My mum had died of cancer when I was young. We were all so traumatised by the death and the loss that we never talked about it. We just carried on. That’s not what I said to the doctor, that’s what I know now.
When the GP suggested I needed talking therapy, even at that point I doubted her and I STILL BELIEVED I had an undetected illness. But the anxiety, the mental energy I was using to self diagnose, the panic attacks, the stress of all of it…I wanted it to end, so I said I’d do anything to make it stop. Talking therapy appealed over medication. I wanted to understand what was happening and take charge of it, tame it and send it on its way.
Getting to the root cause of my anxiety took some time
It always feels good to make positive steps. I was open to the concept that talking therapy was the answer, but it took me a long time to come to terms with the fact that the anxiety and the symptoms with it were an indication of something more deep seated emotionally and not a sign that I had a terminal illness. That’s not to mention the enormous sense of indulgence I had to overcome that therapy was necessary at all. Spending an hour a week talking about my feelings seemed outrageous to me when I had so many things to do.
Once I’d acknowledged I had to stop and look back in order to move forward, we were able to start working through my unresolved grief, the loss of my mum and the fallout it had created, the fear of death and of dying whilst I had my own young children.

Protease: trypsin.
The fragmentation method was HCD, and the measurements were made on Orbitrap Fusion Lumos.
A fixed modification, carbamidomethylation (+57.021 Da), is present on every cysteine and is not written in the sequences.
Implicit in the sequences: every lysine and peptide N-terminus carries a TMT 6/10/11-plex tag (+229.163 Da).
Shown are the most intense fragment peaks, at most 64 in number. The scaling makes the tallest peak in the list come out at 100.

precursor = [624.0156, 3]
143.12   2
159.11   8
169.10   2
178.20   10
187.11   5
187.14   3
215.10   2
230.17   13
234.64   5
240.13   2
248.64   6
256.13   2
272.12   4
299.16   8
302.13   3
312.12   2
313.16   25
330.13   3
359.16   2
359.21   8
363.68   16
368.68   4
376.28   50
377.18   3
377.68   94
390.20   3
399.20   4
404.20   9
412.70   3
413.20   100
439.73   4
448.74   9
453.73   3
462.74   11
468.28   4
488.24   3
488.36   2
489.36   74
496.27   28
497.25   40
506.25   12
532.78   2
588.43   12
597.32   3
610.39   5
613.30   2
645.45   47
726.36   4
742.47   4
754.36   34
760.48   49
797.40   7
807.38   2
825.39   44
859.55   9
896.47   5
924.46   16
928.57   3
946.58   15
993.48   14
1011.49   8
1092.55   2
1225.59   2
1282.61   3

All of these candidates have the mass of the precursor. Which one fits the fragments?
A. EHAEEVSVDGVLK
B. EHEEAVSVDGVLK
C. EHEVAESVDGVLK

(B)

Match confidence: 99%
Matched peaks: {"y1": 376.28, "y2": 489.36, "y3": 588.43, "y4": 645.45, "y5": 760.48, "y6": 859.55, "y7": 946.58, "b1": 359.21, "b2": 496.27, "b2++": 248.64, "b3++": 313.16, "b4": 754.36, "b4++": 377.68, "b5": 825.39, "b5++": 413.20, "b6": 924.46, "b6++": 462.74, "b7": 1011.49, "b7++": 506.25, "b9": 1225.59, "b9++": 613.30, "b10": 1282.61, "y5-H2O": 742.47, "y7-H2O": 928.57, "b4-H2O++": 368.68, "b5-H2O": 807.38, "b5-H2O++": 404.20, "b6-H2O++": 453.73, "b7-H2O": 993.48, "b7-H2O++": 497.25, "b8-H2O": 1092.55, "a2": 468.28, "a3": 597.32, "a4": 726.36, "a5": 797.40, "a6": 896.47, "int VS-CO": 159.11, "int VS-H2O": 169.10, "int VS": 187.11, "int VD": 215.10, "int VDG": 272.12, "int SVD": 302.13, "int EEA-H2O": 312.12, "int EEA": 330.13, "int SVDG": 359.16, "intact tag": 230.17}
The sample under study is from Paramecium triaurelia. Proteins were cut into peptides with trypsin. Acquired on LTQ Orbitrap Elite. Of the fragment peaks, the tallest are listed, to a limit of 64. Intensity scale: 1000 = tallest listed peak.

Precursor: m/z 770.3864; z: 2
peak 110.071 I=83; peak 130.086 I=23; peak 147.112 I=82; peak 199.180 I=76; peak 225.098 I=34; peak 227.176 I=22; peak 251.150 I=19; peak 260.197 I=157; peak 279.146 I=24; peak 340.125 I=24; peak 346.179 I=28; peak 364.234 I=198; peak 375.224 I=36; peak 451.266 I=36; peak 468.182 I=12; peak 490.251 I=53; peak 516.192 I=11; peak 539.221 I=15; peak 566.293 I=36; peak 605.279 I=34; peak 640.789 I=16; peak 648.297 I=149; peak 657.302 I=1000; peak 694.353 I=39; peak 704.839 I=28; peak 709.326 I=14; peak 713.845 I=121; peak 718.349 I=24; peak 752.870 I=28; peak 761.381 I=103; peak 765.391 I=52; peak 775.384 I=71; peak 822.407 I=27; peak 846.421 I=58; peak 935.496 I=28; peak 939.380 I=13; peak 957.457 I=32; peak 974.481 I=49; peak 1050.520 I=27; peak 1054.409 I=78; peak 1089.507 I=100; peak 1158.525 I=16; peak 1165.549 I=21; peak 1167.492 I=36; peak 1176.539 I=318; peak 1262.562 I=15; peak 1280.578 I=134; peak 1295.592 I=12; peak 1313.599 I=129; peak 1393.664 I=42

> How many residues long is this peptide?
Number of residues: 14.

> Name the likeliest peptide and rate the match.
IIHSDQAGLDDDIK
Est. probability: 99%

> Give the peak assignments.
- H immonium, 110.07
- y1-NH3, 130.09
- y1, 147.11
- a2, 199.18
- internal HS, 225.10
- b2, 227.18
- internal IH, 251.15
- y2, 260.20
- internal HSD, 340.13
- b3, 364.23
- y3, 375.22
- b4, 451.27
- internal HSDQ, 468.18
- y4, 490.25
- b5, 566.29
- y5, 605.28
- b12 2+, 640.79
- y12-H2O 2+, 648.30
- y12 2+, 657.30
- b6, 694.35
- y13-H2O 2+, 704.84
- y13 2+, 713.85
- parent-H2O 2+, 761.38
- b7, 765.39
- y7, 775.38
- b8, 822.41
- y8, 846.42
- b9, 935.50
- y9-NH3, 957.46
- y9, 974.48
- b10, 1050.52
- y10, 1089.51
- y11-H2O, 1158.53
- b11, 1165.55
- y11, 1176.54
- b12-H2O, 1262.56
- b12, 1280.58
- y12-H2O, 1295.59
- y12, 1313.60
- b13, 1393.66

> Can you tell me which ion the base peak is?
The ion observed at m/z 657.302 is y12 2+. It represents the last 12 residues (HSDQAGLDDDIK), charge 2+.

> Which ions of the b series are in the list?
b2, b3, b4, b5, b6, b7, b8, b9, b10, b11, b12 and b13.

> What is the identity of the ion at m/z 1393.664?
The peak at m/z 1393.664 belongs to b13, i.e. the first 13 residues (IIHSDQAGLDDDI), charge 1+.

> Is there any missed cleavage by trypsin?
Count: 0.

Eighteen months of therapy were life changing
Therapy changed everything for me. It opened my mind to the complexities of life. It made me a kinder more forgiving individual, but most importantly it set me free. I don’t mean the panic and anxiety stopped, which incidentally, it did almost immediately, I mean I was re-defined. My dad was very sad that his wife had died so my siblings and I put a brave face on, for him. As a child, I was always perplexed by other people’s reactions to my mum’s death so, unconsciously I developed a script to make them feel better. I said ‘I was ok’ so many times I believed it myself, and on lots of levels I was ok. But those buried emotions came back in the end when I was least expecting it, when I was vulnerable with a young family of my own, but therapy enabled me to take back the control.